Objective: To evaluate the bone mineral density and the effect of motor impairment on bone mineral density in children with cerebral palsy.
Methods: The cross-sectional study was conducted at the Armed Forces Institute of Rehabilitation Medicine, Rawalpindi, Pakistan, from January 2013 to January 2015. Children diagnosed with cerebral palsy were sampled by non-probability purposive sampling from the Cerebral Palsy clinic. On the basis of Gross Motor Function Classification level of motor impairment, the children were divided into mild Cerebral Palsy (level 1 & 2) and moderate to severe Cerebral Palsy (level 3-5) groups. Bone mineral density z-score was measured at lumbar spine with Dual Energy X-Ray Absorptiometry at L1-L4 lumbar vertebra. Data was analysed using SPSS 20.
Results: Of the total 108 children selected, 18(16.6%) had to be excluded due to poor nutrition status or deranged serum chemistry, while in 4(3.7%) children Dual Energy X-ray Absorptiometry scan was not done on technical grounds. Of the remaining 86(79.6%) children, 39(45.3%) were males and 47(54.7%) were females. The overall mean age was 6.08±2.89 years and mean bone mineral density z-score was -2.16±0.62. Statistically significant difference was found in bone mineral density z-scores of moderate to severe compared to mild Cerebral Palsy group (p<0.05). Significant difference in bone mineral density z-scores was also found among different levels of Gross Motor Function Classification system of motor impairment (p<0.05).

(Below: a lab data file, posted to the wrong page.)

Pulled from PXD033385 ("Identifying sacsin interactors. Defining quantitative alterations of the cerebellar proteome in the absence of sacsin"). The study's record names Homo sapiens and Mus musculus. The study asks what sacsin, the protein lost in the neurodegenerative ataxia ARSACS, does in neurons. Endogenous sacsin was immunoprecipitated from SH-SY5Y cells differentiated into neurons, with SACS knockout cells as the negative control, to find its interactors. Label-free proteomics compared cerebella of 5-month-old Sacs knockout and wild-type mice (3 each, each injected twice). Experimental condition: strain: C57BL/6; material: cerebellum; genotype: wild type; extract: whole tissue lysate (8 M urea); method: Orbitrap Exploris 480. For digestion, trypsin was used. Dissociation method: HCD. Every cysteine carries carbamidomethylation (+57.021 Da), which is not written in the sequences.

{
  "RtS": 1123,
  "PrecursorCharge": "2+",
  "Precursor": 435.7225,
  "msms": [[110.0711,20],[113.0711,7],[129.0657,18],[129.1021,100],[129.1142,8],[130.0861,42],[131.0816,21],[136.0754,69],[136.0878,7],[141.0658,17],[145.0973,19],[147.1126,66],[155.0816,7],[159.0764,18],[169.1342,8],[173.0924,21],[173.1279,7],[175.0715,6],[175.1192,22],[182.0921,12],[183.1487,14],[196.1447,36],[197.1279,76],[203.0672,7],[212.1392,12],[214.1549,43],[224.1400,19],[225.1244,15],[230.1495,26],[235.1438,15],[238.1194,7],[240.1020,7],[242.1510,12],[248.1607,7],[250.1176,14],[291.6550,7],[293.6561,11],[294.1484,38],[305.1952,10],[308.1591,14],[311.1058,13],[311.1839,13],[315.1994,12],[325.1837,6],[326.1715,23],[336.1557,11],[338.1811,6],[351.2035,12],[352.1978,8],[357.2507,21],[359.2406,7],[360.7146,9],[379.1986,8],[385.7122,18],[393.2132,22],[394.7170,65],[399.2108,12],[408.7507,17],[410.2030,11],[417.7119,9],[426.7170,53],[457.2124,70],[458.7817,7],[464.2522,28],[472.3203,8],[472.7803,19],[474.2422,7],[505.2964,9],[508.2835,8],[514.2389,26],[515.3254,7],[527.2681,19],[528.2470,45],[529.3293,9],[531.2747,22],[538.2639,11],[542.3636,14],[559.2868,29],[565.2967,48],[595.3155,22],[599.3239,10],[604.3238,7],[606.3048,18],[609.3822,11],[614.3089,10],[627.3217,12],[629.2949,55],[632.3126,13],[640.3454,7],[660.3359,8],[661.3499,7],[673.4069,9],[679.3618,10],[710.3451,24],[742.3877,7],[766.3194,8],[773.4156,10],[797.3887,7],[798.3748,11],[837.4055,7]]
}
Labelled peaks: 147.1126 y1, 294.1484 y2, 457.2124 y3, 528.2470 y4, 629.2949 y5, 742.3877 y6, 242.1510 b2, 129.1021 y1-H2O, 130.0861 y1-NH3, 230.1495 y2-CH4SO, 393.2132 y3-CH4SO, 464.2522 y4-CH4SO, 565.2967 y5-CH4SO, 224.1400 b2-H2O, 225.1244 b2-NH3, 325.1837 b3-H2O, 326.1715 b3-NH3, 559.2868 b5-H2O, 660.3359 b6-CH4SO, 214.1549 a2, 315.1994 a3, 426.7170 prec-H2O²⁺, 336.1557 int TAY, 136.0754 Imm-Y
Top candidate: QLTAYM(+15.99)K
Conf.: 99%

Conclusion: Cerebral Palsy children had low bone mineral density z-score, especially those who were non-ambulatory.
Keywords: Cerebral Palsy, CP, Bone mineral density, BMD, Dual energy X-ray absorptiometry, DEXA, Lumber vertebra. (JPMA 67: 200; 2017)
Cerebral palsy (CP) is a group of permanent disorders of movement and posture resulting from a non-progressive lesion to an immature brain.1 The average collective incidence rate of CP is 2.7 per 1000 live births, increasing progressively with improved neonatal care and improved survival rate of low birth weight (LBW) infants.2,3 CP is more frequent in males compared to females, with a male-to-female ratio of 1.7:1.4.2 Multiple factors influencing at different point in time like during prenatal, perinatal or postnatal period may result in the development of CP.4,5 Birth through caesarean section (CS) may also be associated with the damage to central nervous system (CNS) during intrauterine life, hence resulting in CP.6 Nazir B etal. found that in Pakistan 72% of all CP children are of spastic type which comprises quadriplegic, diplegic and hemiplegic CP children.7 Recent studies have shown that spastic hemiparesis has been the most common form of CP encountered.8 Among the frequently experienced health problems in these childrens, low bone mineral density (BMD) is one of the major health issues. Within the scope of paediatric conditions, CP is the most ubiquitous childhood disorder coupled with osteoporosis. Considerably decreased BMD leads to an increase in the propensity of these children to sustain fractures with minimal trauma, hence significantly affecting their quality of life, prolonging hospital stay and delaying rehabilitation process. The fracture incidence in children with CP is 15.7%.9